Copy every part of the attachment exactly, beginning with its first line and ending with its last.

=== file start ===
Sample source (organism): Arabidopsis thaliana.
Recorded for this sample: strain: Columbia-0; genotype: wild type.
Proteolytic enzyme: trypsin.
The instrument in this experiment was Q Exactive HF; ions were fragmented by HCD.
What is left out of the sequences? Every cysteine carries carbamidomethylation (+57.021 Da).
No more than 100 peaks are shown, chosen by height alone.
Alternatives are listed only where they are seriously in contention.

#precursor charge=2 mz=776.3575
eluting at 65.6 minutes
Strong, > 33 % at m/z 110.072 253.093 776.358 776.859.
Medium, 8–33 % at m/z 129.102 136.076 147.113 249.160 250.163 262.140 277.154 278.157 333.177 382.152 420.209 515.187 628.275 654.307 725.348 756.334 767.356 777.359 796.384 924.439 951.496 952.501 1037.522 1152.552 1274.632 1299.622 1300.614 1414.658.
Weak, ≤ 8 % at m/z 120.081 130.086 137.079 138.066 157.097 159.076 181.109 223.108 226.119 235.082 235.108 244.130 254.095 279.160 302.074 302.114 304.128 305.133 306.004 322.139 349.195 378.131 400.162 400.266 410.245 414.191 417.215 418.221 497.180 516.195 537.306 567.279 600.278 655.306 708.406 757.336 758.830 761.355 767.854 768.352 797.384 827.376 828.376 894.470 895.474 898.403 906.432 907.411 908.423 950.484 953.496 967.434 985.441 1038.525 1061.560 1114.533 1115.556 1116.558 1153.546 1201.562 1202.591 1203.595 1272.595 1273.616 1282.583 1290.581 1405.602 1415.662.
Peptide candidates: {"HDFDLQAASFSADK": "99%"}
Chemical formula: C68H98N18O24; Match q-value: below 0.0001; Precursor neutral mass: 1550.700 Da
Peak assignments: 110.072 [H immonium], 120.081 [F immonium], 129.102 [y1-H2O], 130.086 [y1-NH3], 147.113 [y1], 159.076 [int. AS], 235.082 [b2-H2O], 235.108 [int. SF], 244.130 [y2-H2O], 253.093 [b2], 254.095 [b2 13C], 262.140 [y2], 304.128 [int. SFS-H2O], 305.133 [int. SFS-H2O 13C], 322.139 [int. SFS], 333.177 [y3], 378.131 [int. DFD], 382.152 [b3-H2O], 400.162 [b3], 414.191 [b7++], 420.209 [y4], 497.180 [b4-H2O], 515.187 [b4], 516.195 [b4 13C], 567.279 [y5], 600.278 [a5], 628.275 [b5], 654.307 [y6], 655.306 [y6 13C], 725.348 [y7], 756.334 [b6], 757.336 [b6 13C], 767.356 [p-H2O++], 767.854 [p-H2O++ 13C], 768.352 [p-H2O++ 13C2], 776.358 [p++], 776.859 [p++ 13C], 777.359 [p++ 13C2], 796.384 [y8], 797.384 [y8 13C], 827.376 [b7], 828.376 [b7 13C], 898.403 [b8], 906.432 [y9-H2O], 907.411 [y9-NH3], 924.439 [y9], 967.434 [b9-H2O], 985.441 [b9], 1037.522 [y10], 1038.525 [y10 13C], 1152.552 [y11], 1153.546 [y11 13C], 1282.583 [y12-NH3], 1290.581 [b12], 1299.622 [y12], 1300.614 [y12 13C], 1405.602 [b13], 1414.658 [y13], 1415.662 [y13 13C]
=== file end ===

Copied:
Sample source (organism): Arabidopsis thaliana.
Recorded for this sample: strain: Columbia-0; genotype: wild type.
Proteolytic enzyme: trypsin.
The instrument in this experiment was Q Exactive HF; ions were fragmented by HCD.
What is left out of the sequences? Every cysteine carries carbamidomethylation (+57.021 Da).
No more than 100 peaks are shown, chosen by height alone.
Alternatives are listed only where they are seriously in contention.

#precursor charge=2 mz=776.3575
eluting at 65.6 minutes
Strong, > 33 % at m/z 110.072 253.093 776.358 776.859.
Medium, 8–33 % at m/z 129.102 136.076 147.113 249.160 250.163 262.140 277.154 278.157 333.177 382.152 420.209 515.187 628.275 654.307 725.348 756.334 767.356 777.359 796.384 924.439 951.496 952.501 1037.522 1152.552 1274.632 1299.622 1300.614 1414.658.
Weak, ≤ 8 % at m/z 120.081 130.086 137.079 138.066 157.097 159.076 181.109 223.108 226.119 235.082 235.108 244.130 254.095 279.160 302.074 302.114 304.128 305.133 306.004 322.139 349.195 378.131 400.162 400.266 410.245 414.191 417.215 418.221 497.180 516.195 537.306 567.279 600.278 655.306 708.406 757.336 758.830 761.355 767.854 768.352 797.384 827.376 828.376 894.470 895.474 898.403 906.432 907.411 908.423 950.484 953.496 967.434 985.441 1038.525 1061.560 1114.533 1115.556 1116.558 1153.546 1201.562 1202.591 1203.595 1272.595 1273.616 1282.583 1290.581 1405.602 1415.662.
Peptide candidates: {"HDFDLQAASFSADK": "99%"}
Chemical formula: C68H98N18O24; Match q-value: below 0.0001; Precursor neutral mass: 1550.700 Da
Peak assignments: 110.072 [H immonium], 120.081 [F immonium], 129.102 [y1-H2O], 130.086 [y1-NH3], 147.113 [y1], 159.076 [int. AS], 235.082 [b2-H2O], 235.108 [int. SF], 244.130 [y2-H2O], 253.093 [b2], 254.095 [b2 13C], 262.140 [y2], 304.128 [int. SFS-H2O], 305.133 [int. SFS-H2O 13C], 322.139 [int. SFS], 333.177 [y3], 378.131 [int. DFD], 382.152 [b3-H2O], 400.162 [b3], 414.191 [b7++], 420.209 [y4], 497.180 [b4-H2O], 515.187 [b4], 516.195 [b4 13C], 567.279 [y5], 600.278 [a5], 628.275 [b5], 654.307 [y6], 655.306 [y6 13C], 725.348 [y7], 756.334 [b6], 757.336 [b6 13C], 767.356 [p-H2O++], 767.854 [p-H2O++ 13C], 768.352 [p-H2O++ 13C2], 776.358 [p++], 776.859 [p++ 13C], 777.359 [p++ 13C2], 796.384 [y8], 797.384 [y8 13C], 827.376 [b7], 828.376 [b7 13C], 898.403 [b8], 906.432 [y9-H2O], 907.411 [y9-NH3], 924.439 [y9], 967.434 [b9-H2O], 985.441 [b9], 1037.522 [y10], 1038.525 [y10 13C], 1152.552 [y11], 1153.546 [y11 13C], 1282.583 [y12-NH3], 1290.581 [b12], 1299.622 [y12], 1300.614 [y12 13C], 1405.602 [b13], 1414.658 [y13], 1415.662 [y13 13C]